Urea Production Automation Challenges

Urea-automation-whitepaperUrea is a key component in nitrogen-rich fertilizers. Typically, the urea production process begins with hydrogen from natural gas and nitrogen in the air to produce ammonia. Urea is produced from the combination of ammonia and carbon dioxide. Urea producers must balance throughput with efficiency and the quality of the urea produced.

In a new whitepaper, 4 Solutions for Urea Automation Challenges, Emerson’s James Gremillion shares ways that additional measurements and insights can help to improve overall reliability and operational performance.

He cites four challenges in meeting production targets:

  • Highly corrosive ammonium carbamate causes equipment degradation and failure
  • Variable feedstock characteristics affect conversion and equipment efficiency
  • Cyclical market prices of feedstock and urea require plants to adjust throughput
  • Missing measurement capabilities make it difficult for operators to get a comprehensive view of process problems and develop plans to overcome them

James provides an overview of the urea production steps:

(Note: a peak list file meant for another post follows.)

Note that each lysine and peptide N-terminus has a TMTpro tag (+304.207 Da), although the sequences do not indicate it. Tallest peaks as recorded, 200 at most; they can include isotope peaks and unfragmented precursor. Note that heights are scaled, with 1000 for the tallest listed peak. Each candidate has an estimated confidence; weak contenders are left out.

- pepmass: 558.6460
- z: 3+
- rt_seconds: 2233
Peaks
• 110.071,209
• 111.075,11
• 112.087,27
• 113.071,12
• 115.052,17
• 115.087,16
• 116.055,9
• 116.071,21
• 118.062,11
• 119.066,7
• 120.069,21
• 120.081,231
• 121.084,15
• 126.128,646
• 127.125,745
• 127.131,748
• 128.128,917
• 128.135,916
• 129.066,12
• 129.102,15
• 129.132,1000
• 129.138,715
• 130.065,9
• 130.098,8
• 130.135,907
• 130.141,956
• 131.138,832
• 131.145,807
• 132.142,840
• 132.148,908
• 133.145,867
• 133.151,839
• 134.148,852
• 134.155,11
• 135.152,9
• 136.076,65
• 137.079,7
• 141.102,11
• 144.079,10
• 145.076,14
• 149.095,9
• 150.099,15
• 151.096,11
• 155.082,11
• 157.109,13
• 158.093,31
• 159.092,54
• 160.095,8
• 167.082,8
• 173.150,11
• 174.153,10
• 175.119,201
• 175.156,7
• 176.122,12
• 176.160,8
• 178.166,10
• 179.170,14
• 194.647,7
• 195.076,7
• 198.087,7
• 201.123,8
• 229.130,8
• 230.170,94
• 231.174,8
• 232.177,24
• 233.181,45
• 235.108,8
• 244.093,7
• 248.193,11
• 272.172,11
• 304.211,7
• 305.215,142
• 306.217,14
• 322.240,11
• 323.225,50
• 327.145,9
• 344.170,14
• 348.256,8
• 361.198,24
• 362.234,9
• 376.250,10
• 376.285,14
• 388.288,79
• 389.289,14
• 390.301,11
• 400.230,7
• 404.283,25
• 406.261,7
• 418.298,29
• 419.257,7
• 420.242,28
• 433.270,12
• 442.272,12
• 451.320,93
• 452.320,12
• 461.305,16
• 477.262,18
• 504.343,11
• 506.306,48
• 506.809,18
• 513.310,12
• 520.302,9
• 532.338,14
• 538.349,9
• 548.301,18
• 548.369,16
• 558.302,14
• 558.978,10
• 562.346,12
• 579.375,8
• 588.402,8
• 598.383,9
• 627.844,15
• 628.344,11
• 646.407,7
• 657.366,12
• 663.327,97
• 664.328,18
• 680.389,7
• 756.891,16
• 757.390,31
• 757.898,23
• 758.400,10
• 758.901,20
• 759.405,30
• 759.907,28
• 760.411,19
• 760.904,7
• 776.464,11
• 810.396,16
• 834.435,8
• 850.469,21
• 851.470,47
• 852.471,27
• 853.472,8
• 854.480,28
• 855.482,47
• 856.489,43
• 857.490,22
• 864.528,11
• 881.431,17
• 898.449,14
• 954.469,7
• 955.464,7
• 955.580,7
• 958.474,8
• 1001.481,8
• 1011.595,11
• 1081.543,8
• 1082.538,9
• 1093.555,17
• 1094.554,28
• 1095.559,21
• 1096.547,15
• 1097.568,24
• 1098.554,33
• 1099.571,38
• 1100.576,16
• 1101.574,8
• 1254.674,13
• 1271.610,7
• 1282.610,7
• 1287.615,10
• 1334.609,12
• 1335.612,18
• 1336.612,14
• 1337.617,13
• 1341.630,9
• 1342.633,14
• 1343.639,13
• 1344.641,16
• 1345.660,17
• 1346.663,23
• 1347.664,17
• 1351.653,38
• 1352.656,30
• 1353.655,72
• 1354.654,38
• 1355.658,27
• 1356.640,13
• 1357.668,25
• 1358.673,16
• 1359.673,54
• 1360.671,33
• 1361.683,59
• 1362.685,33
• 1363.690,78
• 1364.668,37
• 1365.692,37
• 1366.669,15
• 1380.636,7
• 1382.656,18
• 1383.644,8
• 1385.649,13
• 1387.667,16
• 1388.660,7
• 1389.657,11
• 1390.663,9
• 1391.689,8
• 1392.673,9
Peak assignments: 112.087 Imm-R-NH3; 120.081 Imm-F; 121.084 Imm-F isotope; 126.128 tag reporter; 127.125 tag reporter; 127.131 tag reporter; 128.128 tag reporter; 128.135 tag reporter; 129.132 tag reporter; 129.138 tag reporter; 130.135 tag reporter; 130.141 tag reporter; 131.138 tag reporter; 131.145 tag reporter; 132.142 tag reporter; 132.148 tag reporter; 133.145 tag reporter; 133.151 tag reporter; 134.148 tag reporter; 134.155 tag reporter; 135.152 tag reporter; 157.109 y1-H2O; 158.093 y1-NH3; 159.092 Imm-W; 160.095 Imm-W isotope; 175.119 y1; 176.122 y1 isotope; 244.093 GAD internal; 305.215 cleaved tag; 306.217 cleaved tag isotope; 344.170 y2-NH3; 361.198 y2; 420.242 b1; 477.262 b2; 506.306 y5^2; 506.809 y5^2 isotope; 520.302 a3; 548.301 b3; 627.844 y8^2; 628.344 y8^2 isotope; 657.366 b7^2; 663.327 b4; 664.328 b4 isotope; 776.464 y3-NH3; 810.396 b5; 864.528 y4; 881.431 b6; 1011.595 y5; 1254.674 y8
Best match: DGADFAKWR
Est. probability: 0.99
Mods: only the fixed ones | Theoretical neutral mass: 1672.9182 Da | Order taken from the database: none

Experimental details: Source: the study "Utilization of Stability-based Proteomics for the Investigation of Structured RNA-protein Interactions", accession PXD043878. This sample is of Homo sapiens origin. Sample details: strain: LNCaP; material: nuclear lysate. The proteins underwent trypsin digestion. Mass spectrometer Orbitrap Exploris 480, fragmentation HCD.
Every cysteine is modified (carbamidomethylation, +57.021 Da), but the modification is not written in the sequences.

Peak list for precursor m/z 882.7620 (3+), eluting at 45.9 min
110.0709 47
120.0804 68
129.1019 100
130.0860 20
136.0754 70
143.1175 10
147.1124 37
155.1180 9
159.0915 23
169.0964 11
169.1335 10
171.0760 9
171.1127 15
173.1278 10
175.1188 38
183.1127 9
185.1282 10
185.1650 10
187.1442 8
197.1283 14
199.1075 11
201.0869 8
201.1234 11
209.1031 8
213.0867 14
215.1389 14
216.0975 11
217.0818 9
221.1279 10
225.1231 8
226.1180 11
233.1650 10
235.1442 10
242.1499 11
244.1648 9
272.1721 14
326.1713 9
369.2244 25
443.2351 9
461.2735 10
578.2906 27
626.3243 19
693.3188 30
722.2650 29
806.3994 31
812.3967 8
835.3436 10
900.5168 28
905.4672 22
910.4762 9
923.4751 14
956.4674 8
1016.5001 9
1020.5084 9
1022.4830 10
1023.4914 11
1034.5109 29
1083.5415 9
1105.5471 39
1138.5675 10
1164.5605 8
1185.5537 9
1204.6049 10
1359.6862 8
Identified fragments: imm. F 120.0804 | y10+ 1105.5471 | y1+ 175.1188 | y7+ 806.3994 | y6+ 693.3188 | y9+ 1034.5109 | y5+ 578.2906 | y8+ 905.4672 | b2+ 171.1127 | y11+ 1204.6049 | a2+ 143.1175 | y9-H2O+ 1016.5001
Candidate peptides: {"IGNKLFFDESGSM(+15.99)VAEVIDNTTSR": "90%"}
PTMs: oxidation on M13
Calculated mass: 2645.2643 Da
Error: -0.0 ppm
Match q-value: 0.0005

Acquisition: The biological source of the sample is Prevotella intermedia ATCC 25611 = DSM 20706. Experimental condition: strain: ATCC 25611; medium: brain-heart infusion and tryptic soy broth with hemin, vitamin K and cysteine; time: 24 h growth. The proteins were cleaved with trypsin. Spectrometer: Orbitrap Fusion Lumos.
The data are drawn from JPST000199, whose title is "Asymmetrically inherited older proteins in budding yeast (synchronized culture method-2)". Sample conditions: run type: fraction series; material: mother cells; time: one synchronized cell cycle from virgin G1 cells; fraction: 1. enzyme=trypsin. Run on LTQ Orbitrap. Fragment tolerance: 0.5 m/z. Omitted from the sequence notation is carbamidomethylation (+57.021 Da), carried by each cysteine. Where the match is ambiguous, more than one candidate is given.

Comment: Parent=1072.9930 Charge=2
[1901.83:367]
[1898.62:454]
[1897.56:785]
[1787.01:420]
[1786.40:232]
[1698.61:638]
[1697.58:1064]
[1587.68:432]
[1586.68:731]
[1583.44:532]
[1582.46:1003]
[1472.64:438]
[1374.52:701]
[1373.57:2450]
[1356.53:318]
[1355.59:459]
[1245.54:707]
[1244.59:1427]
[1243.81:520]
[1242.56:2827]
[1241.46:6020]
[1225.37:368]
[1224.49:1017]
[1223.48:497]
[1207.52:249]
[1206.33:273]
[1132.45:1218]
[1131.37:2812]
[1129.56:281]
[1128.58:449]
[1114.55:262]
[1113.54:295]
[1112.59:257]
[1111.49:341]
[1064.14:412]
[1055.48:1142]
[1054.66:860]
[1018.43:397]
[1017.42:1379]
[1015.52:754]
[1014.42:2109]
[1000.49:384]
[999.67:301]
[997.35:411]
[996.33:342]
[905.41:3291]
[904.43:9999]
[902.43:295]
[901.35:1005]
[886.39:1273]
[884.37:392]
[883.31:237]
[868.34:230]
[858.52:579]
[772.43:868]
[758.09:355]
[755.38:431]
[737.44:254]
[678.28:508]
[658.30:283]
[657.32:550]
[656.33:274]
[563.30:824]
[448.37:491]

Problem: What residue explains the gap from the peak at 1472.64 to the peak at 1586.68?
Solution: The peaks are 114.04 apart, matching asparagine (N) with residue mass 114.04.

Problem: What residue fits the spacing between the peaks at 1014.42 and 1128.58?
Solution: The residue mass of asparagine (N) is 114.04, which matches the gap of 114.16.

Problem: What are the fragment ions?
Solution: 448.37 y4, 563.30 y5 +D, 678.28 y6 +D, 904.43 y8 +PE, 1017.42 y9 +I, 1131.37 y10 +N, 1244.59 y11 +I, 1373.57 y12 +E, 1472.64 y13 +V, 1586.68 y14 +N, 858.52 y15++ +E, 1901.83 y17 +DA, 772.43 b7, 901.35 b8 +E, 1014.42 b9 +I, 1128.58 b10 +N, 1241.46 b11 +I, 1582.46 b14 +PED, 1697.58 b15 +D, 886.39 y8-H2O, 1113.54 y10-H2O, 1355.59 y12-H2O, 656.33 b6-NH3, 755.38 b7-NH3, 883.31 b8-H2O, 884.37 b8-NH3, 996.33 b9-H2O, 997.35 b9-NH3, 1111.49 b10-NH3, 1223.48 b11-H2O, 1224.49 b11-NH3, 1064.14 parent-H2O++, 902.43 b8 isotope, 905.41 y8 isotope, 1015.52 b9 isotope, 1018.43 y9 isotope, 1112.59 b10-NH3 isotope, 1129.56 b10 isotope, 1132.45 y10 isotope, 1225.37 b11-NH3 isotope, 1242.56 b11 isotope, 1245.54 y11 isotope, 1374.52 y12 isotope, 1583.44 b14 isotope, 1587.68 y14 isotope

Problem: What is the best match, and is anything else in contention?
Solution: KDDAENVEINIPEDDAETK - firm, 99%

urea production

In the urea synthesis step, the ammonium carbamate (H2N-COONH4) formed is highly corrosive, so the equipment handling it must be specially designed and constructed of materials able to withstand the environment and provide a long service life. In the recirculation and recycle phase, turning ammonium carbamate into water and urea is a slow endothermic reaction occurring in the reactor until a certain equilibrium has been reached.

The evaporation phase removes the water from the urea melt to change it into the solid state. Finishing produces the particle sizes, quality and chemical composition required by the customer specifications.

James notes how the production capacity and productivity of a plant is determined by precise measurements of ammonia and carbon dioxide coming into the plant and urea leaving the plant. Coriolis and Vortex flow measurement devices are corrosion resistant to measure the incoming ammonia flow. Coriolis technology measures mass flow and also provides insight into feedstock quality.

For the incoming carbon dioxide, differential pressure (dP) flow measurement provides accurate measurement of this feedstock usage. For the flow and temperature measurement of urea melt, magnetic flow meters (magmeters) work well. Controlling the temperature is critical to prevent pipe plugging and/or quality issues.

You’ll want to read the whitepaper for the importance of pressure and level measurements in preventing crystallization, erosion and corrosion, monitoring carbon dioxide compression efficiency, and monitoring hydrogen vent monitoring.

You can also connect and interact with other chemical industry and instrumentation experts in the Chemical, Flow, Level, Pressure and Temperature groups in the Emerson Exchange 365 community.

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